Figure 5. Kaplan—Meier curves for survival. Survival by reulceration in patients after the resolution of the DFU and without major amputation (n = 287).

    Figure 5. Kaplan—Meier curves for survival by reulceration in patients after the resolution of the DFU and without major amputation (n = 287). The log-rank test was obtained from the first 5 years of the survival analysis

    4.5. Limitations and Strengths

    Within the limitations, it should be noted: (i) causes of death were collected from clinical reports and electronic case histories, with no death certificates for those who died outside the hospital setting; (ii) all variable data were obtained at the beginning of the study, but we could not analyze how they changed during the follow-up period; and (iii) we do not have some variables for the analysis of data such as: antiplatelet and lipid-lowering medications and types of oral drugs for the control of hyperglycemia. The main strengths of the study were: (i) real-world clinical practice population; (ii) large sample size and long follow-up time (up to 12.2 years) allowing for medium-long term outcomes; and (iii) the data were obtained from a specially-designed database.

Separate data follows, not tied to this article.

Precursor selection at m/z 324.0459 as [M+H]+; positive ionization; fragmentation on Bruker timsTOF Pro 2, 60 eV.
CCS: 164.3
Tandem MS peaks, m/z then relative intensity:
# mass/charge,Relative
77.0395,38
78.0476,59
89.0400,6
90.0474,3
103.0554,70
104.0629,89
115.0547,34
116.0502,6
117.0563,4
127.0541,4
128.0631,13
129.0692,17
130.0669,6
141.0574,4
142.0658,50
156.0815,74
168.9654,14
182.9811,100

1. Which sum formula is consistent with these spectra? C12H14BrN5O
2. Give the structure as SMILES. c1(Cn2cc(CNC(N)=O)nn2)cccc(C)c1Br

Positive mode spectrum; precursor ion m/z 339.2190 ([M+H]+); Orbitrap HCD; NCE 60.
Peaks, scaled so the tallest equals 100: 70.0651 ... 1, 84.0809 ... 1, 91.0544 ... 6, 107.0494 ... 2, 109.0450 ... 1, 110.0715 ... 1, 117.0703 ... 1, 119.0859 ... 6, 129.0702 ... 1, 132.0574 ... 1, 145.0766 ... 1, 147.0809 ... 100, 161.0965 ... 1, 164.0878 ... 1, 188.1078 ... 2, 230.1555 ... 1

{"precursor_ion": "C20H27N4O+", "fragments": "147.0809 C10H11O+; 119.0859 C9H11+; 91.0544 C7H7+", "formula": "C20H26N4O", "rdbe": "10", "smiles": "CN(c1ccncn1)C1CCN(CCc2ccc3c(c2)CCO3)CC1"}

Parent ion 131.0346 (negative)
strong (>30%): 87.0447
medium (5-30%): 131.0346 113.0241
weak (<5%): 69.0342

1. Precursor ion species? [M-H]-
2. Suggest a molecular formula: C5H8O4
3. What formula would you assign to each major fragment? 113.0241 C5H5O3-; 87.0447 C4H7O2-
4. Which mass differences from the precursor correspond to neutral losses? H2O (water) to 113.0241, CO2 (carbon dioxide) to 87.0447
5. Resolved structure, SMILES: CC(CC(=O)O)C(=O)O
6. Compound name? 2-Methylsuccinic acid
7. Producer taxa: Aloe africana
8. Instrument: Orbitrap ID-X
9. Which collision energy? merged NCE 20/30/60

5. Conclusions

    In the present study, patients with a history of diabetic foot ulcers had very limited survival; estimated survival was reduced to 60% at 5 years. The most common cause of death is cardiovascular disease. Within the predictive factors of mortality, besides the well-known factors, such as age, active smoking, cardiovascular disease, and renal disease, we also identified as independent factors of mortality, patients with a HbA1c value < 7% (53 mmol/mol) and those with more severe lesions. Therefore, there is evidence to support the idea that diabetic patients with a history of foot ulcers are at very high cardiovascular risk and should be treated by intensifying control of modifiable risk factors, preferably using drugs with proven reduction of cardiovascular events and deintensifying treatment in order to obtain the best possible glycemic control without significant hypoglycemia. The severity of the lesion should also be regarded as a prognostic marker of mortality.

    The entry is from 10.3390/jcm9093009

    References

    1. David G. Armstrong; Andrew J M Boulton; Sicco A. Bus; Diabetic Foot Ulcers and Their Recurrence. New England Journal of Medicine 2017, 376, 2367-2375, 10.1056/NEJMra1615439.
    2. David J. Margolis; Jonathan Kantor; Jill Santanna; Brian L. Strom; Jesse A. Berlin; Risk Factors for Delayed Healing of Neuropathic Diabetic Foot Ulcers. Archives of Dermatology 2000, 136, 1531-1535, 10.1001/archderm.136.12.1531.
    3. Benjamin A. Lipsky; E. J. G. Peters; E. Senneville; A. R. Berendt; J. M. Embil; Lawrence A. Lavery; V. Urbancic‐Rovan; W. J. Jeffcoate; Expert opinion on the management of infections in the diabetic foot. Diabetes/Metabolism Research and Reviews 2012, 28, 163-178, 10.1002/dmrr.2248.
    4. S. Saluja; S. G. Anderson; I. Hambleton; H. Shoo; M. Livingston; E. B. Jude; M. Lunt; G. Dunn; Adrian H. Heald; Foot ulceration and its association with mortality in diabetes mellitus: a meta‐analysis. Diabetic Medicine 2019, 37, 211-218, 10.1111/dme.14151.